But as I prepared to make my selection in 7th grade, D.F. also made his choice, and he said interior design, too.  In an era before such things as “Asperger’s” and “social pragmatic language disorder” likely existed, and certainly before they came into vogue, there was D. F., waiting for the psycho-educational specialists to find him.  I think back then society may have referred to him by the derogatory “idiot savant” designation.  He and another student, C. S., had each completed high school math by the end of 8th grade.  Because we lived in a small town, there was barely such a thing as advanced course work, and very little support for the gifted student, so D.F. and C.S. were pretty much self-taught.  They worked their way through textbooks, taking the New York State Regents when they felt they ready, and acing them all along the way.  I’m sure they’re on their way into Fortune 500s and discovering cures for diseases by now. 

But back in 7th grade, they were just awkward, dorky, snivelly, and the only 2 kids who wore their backpacks by both straps.  As soon as the words “interior designer” left D.F.’s lips, I was on the path to becoming something else, anything else.  So I chose to research “teacher”.

Somehow or another, Teacher stayed in my mind.  I think many children must think about being teachers when they grow up, as teachers are the profession they interact with most.  I knew doctor was out, as it took too long.  Lawyer was out, because it seemed incomprehensibly boring, and required you to wear blazers.  The whole idea of “business” remains a mystery to me.  I watch “The Office” occasionally, and while I can now identify with cubicle jokes and staff meeting agony, I still am no closer to understanding the daily jobs of middle management or the work-a-day cubicle-slave.  I just didn’t know about that many other professions, and, besides, I idolized my teachers, keepers of the answer keys and ultimate givers of positive feedback.  When you’re good at school, you kind of want to stay there forever. 

College opened up other worlds to me, but I still couldn’t quite see the correlation between undergraduate majors and the jobs available in the Real World.  Turns out that’s because there isn’t any.  And unless you’re brilliant like my sister, and major in social work, or have relevant skills like my computer science friends do, you’re pretty much lining up for minimum wage jobs, but with B.A. after your name.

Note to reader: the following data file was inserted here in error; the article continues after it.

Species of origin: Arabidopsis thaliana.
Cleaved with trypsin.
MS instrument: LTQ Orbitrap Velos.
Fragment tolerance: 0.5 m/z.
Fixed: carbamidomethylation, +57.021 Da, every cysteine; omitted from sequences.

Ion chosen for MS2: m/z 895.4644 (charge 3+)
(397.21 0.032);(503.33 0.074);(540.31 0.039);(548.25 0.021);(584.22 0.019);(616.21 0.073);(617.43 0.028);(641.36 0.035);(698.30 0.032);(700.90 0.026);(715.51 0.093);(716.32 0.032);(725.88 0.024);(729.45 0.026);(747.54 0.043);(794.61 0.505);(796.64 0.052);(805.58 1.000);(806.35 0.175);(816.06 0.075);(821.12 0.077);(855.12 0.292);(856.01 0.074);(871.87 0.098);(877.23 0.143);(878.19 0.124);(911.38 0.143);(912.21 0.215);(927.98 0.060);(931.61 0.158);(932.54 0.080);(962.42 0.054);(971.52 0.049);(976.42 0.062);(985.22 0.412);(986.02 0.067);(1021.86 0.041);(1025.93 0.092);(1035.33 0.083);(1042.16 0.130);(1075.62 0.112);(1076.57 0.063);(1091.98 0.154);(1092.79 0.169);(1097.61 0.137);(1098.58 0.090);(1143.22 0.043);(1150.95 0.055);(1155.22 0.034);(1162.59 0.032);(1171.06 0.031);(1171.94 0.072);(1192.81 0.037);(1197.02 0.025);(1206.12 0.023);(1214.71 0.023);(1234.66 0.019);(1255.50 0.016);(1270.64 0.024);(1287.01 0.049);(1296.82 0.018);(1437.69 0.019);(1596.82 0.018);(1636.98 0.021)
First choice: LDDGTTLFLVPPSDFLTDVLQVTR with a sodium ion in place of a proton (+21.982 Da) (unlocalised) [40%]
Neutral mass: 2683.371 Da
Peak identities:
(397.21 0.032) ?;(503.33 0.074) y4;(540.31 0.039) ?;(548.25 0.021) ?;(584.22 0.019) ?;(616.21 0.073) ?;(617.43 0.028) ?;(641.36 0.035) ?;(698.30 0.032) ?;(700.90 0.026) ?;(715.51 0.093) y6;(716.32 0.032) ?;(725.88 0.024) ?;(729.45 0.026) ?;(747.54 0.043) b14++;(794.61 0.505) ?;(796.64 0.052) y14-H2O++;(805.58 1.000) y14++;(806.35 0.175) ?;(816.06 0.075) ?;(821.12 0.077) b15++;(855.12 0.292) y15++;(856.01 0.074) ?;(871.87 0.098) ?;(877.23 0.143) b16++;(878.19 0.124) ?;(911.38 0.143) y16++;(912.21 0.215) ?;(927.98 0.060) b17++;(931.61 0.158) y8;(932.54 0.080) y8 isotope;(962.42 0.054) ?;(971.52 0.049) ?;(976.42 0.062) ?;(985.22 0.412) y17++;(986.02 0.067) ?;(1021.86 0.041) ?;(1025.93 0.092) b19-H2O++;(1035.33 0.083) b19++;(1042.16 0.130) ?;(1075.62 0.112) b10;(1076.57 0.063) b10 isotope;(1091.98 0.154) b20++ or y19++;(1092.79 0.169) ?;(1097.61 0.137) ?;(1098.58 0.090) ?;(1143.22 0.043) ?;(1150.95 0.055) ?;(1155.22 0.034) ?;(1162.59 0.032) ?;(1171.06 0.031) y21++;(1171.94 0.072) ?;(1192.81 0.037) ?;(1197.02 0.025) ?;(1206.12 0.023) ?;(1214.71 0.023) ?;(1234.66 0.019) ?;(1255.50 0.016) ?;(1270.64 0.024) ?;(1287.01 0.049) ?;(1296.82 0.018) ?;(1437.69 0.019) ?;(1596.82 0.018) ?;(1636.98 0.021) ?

Sadly, I was considered too educated for many of the jobs I applied for.  I say this not to be a snob, but because I was very flatteringly told so, as I applied to job after job after job.  I couldn’t even get a mall job.  And I tried.  I put on my most epic look, and went down to Pacific Sunwear.  I got an initial interview, and never heard back. 

So I started teaching, not because it was my first choice anymore, but because it was there.  I worked at a private school, which is the only place I could work, given that I didn’t have any teacher certification, and I had majored in linguistics.  That’s almost as bad as classics, employment-wise.  I loved working in preschool.  I soaked up all the information my lead teacher/mentor doled out, and used it effortlessly in the classroom.  I loved the campus, I loved the kids, I loved the creativity.  I was still a little petrified on days when I’d sub for the lead, afraid the kids would find out I was a fraud, or not completely a grown-up, or had never taken a course in child development. 

They never asked.  I was lucky in that my mentor took a chance on me, on my interactions with children, on my babysitting and camp counseling experience, on my common-sense approach and my way with words, and my intuitive understanding of the 3- and 4-year-old mind.  Truthfully, though, it was not something I could envision myself doing forever.  Though the job was rewarding, the pay (private school + preschool + assistant + no certification) was abysmal, and I looked into my options. 

Let us forget for a moment my brain surgery, my burgeoning relationship with my then-boyfriend, or the full range of absurd career options my mother was trying to cram into my head. 

Did teaching enter my mind?  Absolutely.  Master’s in Education, certification, etc.  And it all meant graduate school.  Whereas undergrad had meant 4 years of self-indulgence, sleeping in, and selecting courses based on the workload and best schedule, graduate school might actually lead to some employable skills (besides, of course, work avoidance, which I had practically majored in).  

In evaluating my options, I considered my strengths.  I preferred working with kids in small groups.  Though my classroom management skills have become a strength I continue to rely on, I recognized that I didn’t want to spend my career at the front of a class of 25 or 30 school-age kids, or even 18 or 20 preschoolers.  I didn’t want to be the one responsible for teaching all the subjects, at elementary level, or dealing with adolescent drama, in middle and high school.  While preschool is great, and I will frequently profess it is my favorite age, I really wanted to get away from extraneous boogers, toileting, and shoe-tying.  I tell people that the reason I went to graduate school is so I wouldn’t have to change diapers (other than my own children’s). 

It’s not just the actual act of the diaper change, which of course is gross but necessary.  It becomes even less appealing as the kids get older.  Ask me how I know.  But as a speech pathologist, I get the benefit of returning a 5 year old to his classroom and telling the teacher he needs to be changed.  I recognized this power in grad school.